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Follow the Real Money -- Updated


UPDATE: On the campaign trail this week, we had Hillary Clinton desperately trying to hang on to the aura of the unstoppable frontrunner by refusing to specify how much of her first quarter fundraising was for the primary, and how much was for the general, thereby earning a spate of "Hillary is #1" headlines and holding off the news -- until it was broken by Jake Tapper of ABC News -- that Obama had actually topped her. Even after ABC reported that Clinton had raised $20 million for the primary compared to Obama's $23.5 million, the story line continued to be Obama "nearly matched Hillary's 26 mil." Once and for all, Obama did not come close to Hillary. Obama beat Hillary in primary donations, which--money-wise--is all that matters for the primary season.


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What is it with the media and the Clintons? Something about Bill and Hillary just seems to throw off the instrumentation of reporters. It's not that the reporting is consistently too negative, or consistently too positive, just that it's so often not the truth -- or at least, not the whole truth.

For instance, I can see why Hillary's camp would want to trumpet the $36 million that appeared in many of the campaign fundraising stories. But I can't understand why anyone in the media would lead a report with this number. The real story is that Obama's take for the primary may be staggeringly close to Hillary's, despite the fact that he is a newcomer competing against the most powerful money machine in American politics. We'll know just how close after the Obama campaign releases its own report and the Clinton campaign discloses how much of its first quarter take is earmarked for the general campaign.

But in the meantime, the media were happy to repeat the Clinton camp's pre-packaged story. The worst offender was Matt Drudge, who started off the day trumpeting the claim that Hillary had raised $36 million with the headlines: "AMERICA LOVES HILLARY -- TOP FUNDRAISER FOR ROUND ONE: $36 MILLION," and "Hillary in blowout with $36 million," and declaring her the "winner" of "round one."

Maybe Drudge happily declared her the "winner" because he shares the opinion that Hillary is the dream candidate for the GOP. Which means that, at least until the nomination, the interests of the Hillary camp and the right-wing media strangely converge with both sides celebrating her as an unstoppable juggernaut.

But the larger question is, why did the rest of the media go along with this charade? Because, as the Hillary camp presented it, the story is about as real as John McCain's casual shopping stroll in Baghdad.

First, you can subtract $10 million from her total right away, because that's the amount Hillary transferred from her Senate campaign. The money is real enough -- but she didn't raise it in the first quarter of this year. So it says nothing about her fundraising prowess as a presidential candidate.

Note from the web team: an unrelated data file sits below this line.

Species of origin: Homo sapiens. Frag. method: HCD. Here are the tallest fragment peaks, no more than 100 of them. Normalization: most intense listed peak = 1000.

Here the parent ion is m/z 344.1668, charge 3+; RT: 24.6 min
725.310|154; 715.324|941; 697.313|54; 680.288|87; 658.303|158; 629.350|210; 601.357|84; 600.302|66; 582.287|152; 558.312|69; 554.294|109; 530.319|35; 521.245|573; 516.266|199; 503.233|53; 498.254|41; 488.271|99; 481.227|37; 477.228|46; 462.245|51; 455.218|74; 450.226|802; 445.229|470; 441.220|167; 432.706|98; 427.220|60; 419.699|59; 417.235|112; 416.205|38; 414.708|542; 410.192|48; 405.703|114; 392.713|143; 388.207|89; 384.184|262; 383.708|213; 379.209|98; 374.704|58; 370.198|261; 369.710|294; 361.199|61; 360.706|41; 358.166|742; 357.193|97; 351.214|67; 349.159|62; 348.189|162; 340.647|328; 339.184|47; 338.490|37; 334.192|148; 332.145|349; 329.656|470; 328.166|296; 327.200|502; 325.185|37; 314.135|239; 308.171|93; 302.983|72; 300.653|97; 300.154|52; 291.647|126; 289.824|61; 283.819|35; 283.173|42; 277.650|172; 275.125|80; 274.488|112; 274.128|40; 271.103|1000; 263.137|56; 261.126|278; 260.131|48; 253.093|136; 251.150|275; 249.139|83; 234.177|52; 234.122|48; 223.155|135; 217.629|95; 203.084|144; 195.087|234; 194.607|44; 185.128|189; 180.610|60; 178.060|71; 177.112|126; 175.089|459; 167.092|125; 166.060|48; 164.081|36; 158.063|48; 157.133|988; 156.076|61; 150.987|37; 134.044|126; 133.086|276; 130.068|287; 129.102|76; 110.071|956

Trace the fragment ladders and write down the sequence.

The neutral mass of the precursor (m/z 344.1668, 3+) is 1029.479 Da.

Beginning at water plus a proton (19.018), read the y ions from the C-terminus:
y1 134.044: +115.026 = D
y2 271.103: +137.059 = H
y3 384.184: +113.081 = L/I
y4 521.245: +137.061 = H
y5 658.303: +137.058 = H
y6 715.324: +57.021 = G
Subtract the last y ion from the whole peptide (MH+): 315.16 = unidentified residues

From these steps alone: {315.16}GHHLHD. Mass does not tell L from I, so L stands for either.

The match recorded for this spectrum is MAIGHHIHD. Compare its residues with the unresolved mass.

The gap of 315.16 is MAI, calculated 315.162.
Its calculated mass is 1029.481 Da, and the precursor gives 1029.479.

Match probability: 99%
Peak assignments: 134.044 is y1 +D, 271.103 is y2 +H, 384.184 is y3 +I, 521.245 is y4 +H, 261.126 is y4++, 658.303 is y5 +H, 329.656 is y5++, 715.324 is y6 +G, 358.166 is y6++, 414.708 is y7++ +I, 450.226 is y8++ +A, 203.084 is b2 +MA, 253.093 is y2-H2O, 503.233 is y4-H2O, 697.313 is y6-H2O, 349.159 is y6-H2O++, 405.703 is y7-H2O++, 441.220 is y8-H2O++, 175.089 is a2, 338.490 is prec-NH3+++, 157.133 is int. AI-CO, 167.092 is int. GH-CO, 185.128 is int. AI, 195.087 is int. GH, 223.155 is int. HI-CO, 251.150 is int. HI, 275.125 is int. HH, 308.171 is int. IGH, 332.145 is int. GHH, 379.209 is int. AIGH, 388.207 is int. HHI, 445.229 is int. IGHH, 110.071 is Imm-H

That leaves $26 million, which includes money raised for the general election campaign. That money is not available for the primary. (Donors can give both to the primary and to the general election but money for the latter can't be used for the former). Why didn't Hillary disclose the amounts in her primary and general election accounts as John Edwards did?

According to Clinton spokesman Howard Wolfson, the campaign can't release the details because it wants to make sure the numbers are accurate. If you believe that, I've got some WMD from Baghdad to sell you. I guess $36 million wasn't enough for Howard to buy a copy of Microsoft Excel, because on any spreadsheet, the numbers for the primary and the general are automatically sequestered.

The other number the Clinton campaign withheld is how much cash on hand it has. After all, it costs money to raise money, hire staff and pay consultants. Hillary spent an incredible $37 million in a Senate race in which she barely had an opponent.

The story matters because, in politics, money matters. It's used mostly to buy advertising but also to bus troops to Iowa caucuses and fly the candidate from state to state. But what was missing from the fundraising coverage was any sense about what it means in a larger context. If Hillary is such a dominant figure in the Democratic Party, with access to all the biggest donors, why is she not dominating the money game? What does that mean?

One figure may hold a clue. Obama raised his money from 83,000 donors. Hillary raised hers from about 50,000. So Obama has many more donors and many more who have not given the maximum amount. In politics, the most reliable donors are those who have already given. So even if Hillary manages to come out on top in Round 1, as Drudge & Co. all have it, things may only get tougher in subsequent rounds. Is it too much to ask for someone to point that out?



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